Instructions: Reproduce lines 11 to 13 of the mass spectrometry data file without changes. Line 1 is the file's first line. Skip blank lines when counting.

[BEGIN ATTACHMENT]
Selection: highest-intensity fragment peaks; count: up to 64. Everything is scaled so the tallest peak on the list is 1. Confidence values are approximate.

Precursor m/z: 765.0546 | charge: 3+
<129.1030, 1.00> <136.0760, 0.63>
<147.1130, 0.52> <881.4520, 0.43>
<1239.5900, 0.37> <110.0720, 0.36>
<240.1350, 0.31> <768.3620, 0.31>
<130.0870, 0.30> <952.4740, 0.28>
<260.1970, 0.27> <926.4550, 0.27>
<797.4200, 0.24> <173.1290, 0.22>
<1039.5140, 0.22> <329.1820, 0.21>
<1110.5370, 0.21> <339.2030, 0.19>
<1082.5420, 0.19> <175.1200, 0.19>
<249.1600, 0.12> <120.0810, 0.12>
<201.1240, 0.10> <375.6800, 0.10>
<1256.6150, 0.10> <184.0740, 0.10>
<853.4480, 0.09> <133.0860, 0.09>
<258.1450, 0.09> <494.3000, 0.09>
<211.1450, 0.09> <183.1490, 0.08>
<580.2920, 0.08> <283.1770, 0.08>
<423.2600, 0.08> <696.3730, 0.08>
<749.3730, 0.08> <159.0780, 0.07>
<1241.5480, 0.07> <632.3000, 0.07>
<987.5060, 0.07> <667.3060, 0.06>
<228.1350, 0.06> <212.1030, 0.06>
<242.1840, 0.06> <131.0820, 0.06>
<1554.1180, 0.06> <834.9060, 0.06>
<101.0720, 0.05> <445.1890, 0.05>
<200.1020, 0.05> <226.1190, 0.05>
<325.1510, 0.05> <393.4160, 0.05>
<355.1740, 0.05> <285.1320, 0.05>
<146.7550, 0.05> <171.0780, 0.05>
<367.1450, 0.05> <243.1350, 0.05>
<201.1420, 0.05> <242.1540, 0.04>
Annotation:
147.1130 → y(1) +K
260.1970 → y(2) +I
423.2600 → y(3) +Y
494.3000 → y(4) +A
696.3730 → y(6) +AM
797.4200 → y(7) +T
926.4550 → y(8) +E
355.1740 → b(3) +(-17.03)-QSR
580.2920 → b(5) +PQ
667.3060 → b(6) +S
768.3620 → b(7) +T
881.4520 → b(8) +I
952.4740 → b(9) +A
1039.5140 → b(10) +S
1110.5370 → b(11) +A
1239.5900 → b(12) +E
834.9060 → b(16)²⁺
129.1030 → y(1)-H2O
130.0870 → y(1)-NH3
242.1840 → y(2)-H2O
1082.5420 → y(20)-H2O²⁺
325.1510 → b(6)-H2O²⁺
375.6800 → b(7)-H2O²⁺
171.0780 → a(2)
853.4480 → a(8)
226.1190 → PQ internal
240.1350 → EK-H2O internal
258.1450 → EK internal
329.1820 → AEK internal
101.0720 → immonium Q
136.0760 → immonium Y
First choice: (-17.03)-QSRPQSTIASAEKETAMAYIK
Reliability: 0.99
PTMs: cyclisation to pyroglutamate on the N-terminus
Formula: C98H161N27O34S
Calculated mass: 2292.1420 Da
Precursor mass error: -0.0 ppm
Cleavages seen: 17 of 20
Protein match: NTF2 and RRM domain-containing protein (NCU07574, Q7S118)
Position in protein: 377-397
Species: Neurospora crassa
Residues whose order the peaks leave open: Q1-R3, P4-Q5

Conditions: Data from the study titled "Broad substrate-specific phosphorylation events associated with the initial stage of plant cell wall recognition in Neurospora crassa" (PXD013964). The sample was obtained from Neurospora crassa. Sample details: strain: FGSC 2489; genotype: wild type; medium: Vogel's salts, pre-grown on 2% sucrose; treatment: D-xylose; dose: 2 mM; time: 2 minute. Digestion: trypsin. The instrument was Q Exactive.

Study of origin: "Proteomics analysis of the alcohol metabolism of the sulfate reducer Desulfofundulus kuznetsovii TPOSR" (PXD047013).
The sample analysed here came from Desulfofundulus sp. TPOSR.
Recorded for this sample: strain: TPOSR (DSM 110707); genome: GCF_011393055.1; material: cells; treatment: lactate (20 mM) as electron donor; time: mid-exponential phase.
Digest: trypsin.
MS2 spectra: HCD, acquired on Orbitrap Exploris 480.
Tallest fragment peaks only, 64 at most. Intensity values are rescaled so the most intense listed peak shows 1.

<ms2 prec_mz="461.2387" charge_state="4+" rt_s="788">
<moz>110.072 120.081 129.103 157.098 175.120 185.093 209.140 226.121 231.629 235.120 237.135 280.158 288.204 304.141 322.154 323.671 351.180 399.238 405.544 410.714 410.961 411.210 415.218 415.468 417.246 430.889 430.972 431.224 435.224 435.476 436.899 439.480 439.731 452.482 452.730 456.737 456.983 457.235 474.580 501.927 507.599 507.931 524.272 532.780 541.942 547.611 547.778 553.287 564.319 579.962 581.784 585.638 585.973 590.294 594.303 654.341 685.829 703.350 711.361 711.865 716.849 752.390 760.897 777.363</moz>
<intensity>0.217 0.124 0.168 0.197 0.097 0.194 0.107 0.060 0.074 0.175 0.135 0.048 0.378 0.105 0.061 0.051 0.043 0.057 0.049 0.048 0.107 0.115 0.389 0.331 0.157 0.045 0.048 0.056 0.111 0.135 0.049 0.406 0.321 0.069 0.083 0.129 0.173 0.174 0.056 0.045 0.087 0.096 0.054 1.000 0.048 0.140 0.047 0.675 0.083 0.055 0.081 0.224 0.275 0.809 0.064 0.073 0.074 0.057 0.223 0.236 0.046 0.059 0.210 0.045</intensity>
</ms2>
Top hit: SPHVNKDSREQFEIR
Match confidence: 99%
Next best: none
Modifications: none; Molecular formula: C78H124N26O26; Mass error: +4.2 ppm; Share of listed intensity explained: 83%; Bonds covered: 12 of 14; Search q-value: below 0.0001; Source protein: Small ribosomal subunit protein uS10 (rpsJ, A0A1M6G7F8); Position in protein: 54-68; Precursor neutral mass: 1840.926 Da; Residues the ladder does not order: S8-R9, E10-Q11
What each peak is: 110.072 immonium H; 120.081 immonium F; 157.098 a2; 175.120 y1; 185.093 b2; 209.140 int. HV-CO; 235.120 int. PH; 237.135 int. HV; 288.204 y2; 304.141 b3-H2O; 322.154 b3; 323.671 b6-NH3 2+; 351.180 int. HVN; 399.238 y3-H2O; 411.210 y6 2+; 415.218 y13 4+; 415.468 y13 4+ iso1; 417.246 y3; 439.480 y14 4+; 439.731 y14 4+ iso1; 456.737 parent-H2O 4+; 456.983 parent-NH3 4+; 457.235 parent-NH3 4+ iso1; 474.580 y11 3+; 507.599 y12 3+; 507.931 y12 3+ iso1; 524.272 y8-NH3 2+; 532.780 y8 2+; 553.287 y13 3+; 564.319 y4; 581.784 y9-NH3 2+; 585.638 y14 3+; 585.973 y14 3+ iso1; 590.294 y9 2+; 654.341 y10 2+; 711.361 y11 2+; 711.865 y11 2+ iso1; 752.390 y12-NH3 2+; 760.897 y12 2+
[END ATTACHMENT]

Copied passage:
<1110.5370, 0.21> <339.2030, 0.19>
<1082.5420, 0.19> <175.1200, 0.19>
<249.1600, 0.12> <120.0810, 0.12>